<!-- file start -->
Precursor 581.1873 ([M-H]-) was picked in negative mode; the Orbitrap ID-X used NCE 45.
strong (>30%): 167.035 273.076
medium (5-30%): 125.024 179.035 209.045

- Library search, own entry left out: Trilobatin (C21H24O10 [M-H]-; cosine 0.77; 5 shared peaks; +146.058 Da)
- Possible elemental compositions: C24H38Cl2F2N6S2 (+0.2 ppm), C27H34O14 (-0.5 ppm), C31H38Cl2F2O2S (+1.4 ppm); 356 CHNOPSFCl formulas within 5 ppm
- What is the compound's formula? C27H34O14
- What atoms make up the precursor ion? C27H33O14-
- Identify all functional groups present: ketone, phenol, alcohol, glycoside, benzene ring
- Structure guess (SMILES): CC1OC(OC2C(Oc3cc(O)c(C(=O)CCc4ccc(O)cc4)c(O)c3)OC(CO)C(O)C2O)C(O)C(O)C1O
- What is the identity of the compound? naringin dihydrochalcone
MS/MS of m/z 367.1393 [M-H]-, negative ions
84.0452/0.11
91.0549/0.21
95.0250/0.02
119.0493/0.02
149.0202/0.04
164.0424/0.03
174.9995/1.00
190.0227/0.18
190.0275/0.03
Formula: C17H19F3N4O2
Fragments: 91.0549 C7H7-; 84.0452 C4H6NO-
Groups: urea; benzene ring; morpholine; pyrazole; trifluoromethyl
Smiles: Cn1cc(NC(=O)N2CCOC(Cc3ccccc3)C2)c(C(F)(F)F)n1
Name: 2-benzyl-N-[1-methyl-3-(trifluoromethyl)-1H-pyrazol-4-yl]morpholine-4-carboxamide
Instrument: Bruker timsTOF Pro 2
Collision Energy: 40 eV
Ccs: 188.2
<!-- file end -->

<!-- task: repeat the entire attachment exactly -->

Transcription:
Precursor 581.1873 ([M-H]-) was picked in negative mode; the Orbitrap ID-X used NCE 45.
strong (>30%): 167.035 273.076
medium (5-30%): 125.024 179.035 209.045

- Library search, own entry left out: Trilobatin (C21H24O10 [M-H]-; cosine 0.77; 5 shared peaks; +146.058 Da)
- Possible elemental compositions: C24H38Cl2F2N6S2 (+0.2 ppm), C27H34O14 (-0.5 ppm), C31H38Cl2F2O2S (+1.4 ppm); 356 CHNOPSFCl formulas within 5 ppm
- What is the compound's formula? C27H34O14
- What atoms make up the precursor ion? C27H33O14-
- Identify all functional groups present: ketone, phenol, alcohol, glycoside, benzene ring
- Structure guess (SMILES): CC1OC(OC2C(Oc3cc(O)c(C(=O)CCc4ccc(O)cc4)c(O)c3)OC(CO)C(O)C2O)C(O)C(O)C1O
- What is the identity of the compound? naringin dihydrochalcone
MS/MS of m/z 367.1393 [M-H]-, negative ions
84.0452/0.11
91.0549/0.21
95.0250/0.02
119.0493/0.02
149.0202/0.04
164.0424/0.03
174.9995/1.00
190.0227/0.18
190.0275/0.03
Formula: C17H19F3N4O2
Fragments: 91.0549 C7H7-; 84.0452 C4H6NO-
Groups: urea; benzene ring; morpholine; pyrazole; trifluoromethyl
Smiles: Cn1cc(NC(=O)N2CCOC(Cc3ccccc3)C2)c(C(F)(F)F)n1
Name: 2-benzyl-N-[1-methyl-3-(trifluoromethyl)-1H-pyrazol-4-yl]morpholine-4-carboxamide
Instrument: Bruker timsTOF Pro 2
Collision Energy: 40 eV
Ccs: 188.2